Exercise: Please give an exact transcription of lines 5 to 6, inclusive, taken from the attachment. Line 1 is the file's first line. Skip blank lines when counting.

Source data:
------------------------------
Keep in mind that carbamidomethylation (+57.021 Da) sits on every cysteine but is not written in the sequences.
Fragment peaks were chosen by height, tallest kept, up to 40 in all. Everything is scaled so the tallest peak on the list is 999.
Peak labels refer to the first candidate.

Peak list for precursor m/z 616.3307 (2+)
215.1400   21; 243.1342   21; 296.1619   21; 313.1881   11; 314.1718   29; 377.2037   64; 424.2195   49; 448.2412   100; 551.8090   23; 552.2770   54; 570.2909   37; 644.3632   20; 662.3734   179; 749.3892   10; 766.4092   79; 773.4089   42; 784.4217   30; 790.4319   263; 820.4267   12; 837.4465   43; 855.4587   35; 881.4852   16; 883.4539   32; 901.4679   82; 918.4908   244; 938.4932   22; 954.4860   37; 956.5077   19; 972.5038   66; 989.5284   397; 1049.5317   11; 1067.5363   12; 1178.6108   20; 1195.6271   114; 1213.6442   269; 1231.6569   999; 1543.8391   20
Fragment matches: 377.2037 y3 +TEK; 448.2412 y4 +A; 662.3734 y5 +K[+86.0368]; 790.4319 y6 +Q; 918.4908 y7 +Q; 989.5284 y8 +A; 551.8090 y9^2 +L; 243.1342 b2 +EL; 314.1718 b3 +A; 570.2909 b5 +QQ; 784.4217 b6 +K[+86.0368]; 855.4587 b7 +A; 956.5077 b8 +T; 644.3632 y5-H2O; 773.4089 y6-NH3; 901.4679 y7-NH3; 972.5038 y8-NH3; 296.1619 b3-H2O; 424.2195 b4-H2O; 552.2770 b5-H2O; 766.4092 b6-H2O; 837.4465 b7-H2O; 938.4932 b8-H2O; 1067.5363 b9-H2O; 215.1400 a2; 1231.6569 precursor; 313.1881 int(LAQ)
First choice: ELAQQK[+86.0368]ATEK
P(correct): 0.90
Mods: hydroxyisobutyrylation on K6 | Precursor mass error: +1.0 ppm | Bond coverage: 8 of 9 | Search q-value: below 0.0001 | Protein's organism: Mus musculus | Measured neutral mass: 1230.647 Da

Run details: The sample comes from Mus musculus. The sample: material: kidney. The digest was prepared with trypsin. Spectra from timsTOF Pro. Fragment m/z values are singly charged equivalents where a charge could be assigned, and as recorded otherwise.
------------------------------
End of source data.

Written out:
215.1400   21; 243.1342   21; 296.1619   21; 313.1881   11; 314.1718   29; 377.2037   64; 424.2195   49; 448.2412   100; 551.8090   23; 552.2770   54; 570.2909   37; 644.3632   20; 662.3734   179; 749.3892   10; 766.4092   79; 773.4089   42; 784.4217   30; 790.4319   263; 820.4267   12; 837.4465   43; 855.4587   35; 881.4852   16; 883.4539   32; 901.4679   82; 918.4908   244; 938.4932   22; 954.4860   37; 956.5077   19; 972.5038   66; 989.5284   397; 1049.5317   11; 1067.5363   12; 1178.6108   20; 1195.6271   114; 1213.6442   269; 1231.6569   999; 1543.8391   20
Fragment matches: 377.2037 y3 +TEK; 448.2412 y4 +A; 662.3734 y5 +K[+86.0368]; 790.4319 y6 +Q; 918.4908 y7 +Q; 989.5284 y8 +A; 551.8090 y9^2 +L; 243.1342 b2 +EL; 314.1718 b3 +A; 570.2909 b5 +QQ; 784.4217 b6 +K[+86.0368]; 855.4587 b7 +A; 956.5077 b8 +T; 644.3632 y5-H2O; 773.4089 y6-NH3; 901.4679 y7-NH3; 972.5038 y8-NH3; 296.1619 b3-H2O; 424.2195 b4-H2O; 552.2770 b5-H2O; 766.4092 b6-H2O; 837.4465 b7-H2O; 938.4932 b8-H2O; 1067.5363 b9-H2O; 215.1400 a2; 1231.6569 precursor; 313.1881 int(LAQ)